Your guide to reading the world, and the ‘Publishers We Love’ ready to help you do it

If seeing the sun through your office window is giving you itchy feet we can help by kick-starting your world travels (in a literary sense, not literally).

We recently came across this wonderful TED talk from writer Ann Morgan, recalling her experience reading a book from every single country in just one year. Morgan was inspired to set herself the challenge after noticing the almost complete dominance of English language books, from English-speaking countries, on her bookshelves.

She sourced her reading material using recommendations from locals, in some special cases it even being translated by volunteers purely for the project. Morgan said, ‘it’s incredible the breadth of perspective you get’.

This resultant guide gives details of all the 196 books—or unpublished translations where nothing else was available—she read, to allow others to follow her journey.

And luckily for us, and you, there’s a new press in town which is going to add even more amazing translations to this impressive reading list.

Titled Axis Press are, in their own words because they say it best, ‘a not-for profit press on a mission to shake up contemporary international literature. Tilted Axis publishes the books that might not otherwise make it into English, for the very reasons that make them exciting to us – artistic originality, radical vision, the sense that here is something new’.

Deborah Smith, Publisher and Editor at Titled Axis, is the talented translator that bought Han Kang’s now Man Booker International Prize shortlisted ‘The Vegetarian’ to English readers.

Deborah specialises in Korean, but we can also expect Indian, Indonesian and Uzbek translations from Tilted Axis Press in the near future. Their focus on Asian literature will nicely supplement the already brilliant work on European translations being done by Peirene Press.

Tilted_Axis_Press_540_400_235We were lucky enough to catch Deborah Smith talking about ‘The Vegetarian’ at Burley Fisher Bookshop in Haggerston (watch this space for the ‘Bookshops we love’ feature!), and have every faith that Tilted Axis is going to be something special.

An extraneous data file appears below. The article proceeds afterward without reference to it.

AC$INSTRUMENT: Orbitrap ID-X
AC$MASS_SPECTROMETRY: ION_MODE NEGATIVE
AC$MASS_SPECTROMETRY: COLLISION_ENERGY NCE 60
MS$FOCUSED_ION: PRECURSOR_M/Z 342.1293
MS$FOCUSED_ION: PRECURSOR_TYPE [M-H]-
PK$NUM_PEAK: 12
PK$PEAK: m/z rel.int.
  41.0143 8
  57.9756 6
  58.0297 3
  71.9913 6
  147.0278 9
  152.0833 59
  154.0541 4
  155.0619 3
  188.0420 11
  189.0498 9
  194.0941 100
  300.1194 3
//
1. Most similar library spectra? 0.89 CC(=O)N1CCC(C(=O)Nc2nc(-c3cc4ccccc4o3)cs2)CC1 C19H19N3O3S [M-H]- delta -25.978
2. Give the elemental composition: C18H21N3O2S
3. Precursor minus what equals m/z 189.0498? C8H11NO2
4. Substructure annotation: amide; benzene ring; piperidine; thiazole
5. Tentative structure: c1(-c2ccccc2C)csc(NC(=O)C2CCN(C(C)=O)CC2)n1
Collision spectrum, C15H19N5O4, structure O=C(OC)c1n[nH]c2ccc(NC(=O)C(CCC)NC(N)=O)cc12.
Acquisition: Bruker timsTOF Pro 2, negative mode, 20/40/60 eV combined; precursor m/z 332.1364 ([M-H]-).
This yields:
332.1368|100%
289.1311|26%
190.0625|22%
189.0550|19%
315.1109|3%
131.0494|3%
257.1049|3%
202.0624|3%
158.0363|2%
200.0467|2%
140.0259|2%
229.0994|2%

A Woman’s War

Last weekend we visited the LeAnna Leska by Lee Millere Miller exhibition ‘A Woman’s War’ at the Imperial War Museum.

One photo that particularly caught our eye was this brilliant, and very Worrals-esque, shot of Air Transport Auxiliary (ATA) pilot Anna Leska.

The ATA was a civilian organisation set up during the Second World War, responsible for ferrying military aircraft (new, damaged and repaired) between airfields, factories and maintenance units – much as Worrals is seen doing in the opening book of the series by Captain W.E. Johns, ‘Worrals of the W.A.A.F’. The ATA’s  role was vital to the war effort: their delivery of aircraft from the factories to the Royal Air Force freed countless numbers of combat pilots for duty in battle.

The ATA employed pilots deemed unsuitable for the Royal Air Force, through age, fitness, or notably, gender. These pilots needed to be capable of flying a large and challenging range of military aircraft in difficult conditions, and at risk from enemy attack.

‘Worrals of the A.T.A’ would have in fact been more accurate than ‘Worrals of the W.A.A.F’, as whilst members of the Women’s Auxiliary Air Force were not supposed to pilot planes, over one hundred women served as wartime pilots for the ATA, and Johns actually modelled the character of Worrals on ATA pilots Amy Johnson and Pauline Gower.

Experienced pilot, aviation writer and civil defence commissioner Pauline Gower proposed the establishment of a women’s branch of the ATA, and subsequently headed up this division.

Amy Johnson was a pioneering aviator, being the first female pilot to fly solo from Britain to Australia in 1930 and setting numerous other long distance records. She joined the newly formed ATA in 1940 and famously lost her life in 1941 in service during a ferry flight, after bailing out into the Thames Estuary. The exact circumstances surrounding her death are still disputed and her body was never recovered.

Their stories, and also that of Lee Miller, are as interesting as a Worrals book, and well worth looking into.

New Fiction for Summer 16!

leyendo-un-libro-en-la-playaWe have two new fiction titles to announce for the summer season. ‘The Ballad of Curly Oswald’ is the account of a boy growing up in a hippie commune in the 1970s amid his extended family of drop-outs and dreamers, as they grapple with problems ranging from eco-friendly slug-control to the mischief of a power-hungry guru. It is an extraordinary chronicle of a lifestyle both alternative yet strangely viable, a microcosm of eccentricity, comedy and grotesque tragedy, told with the unflinching eye of a child and the sympathy of a narrator who sees the underlying humour of life in all its deranged glory. And yet more bizarre is ‘Quintember’, which tells of the murderous career of Dr Felix Culpepper, a classics scholar of St Wygefortis College, Cambridge and assassin-of-choice to the British Establishment. If there is a book with more erudition, violence and wit in it, it has yet to cross our desk. Either is the perfect antidote to yet another Wilbur Smith or Katie FFFFForde style item of beach fodder.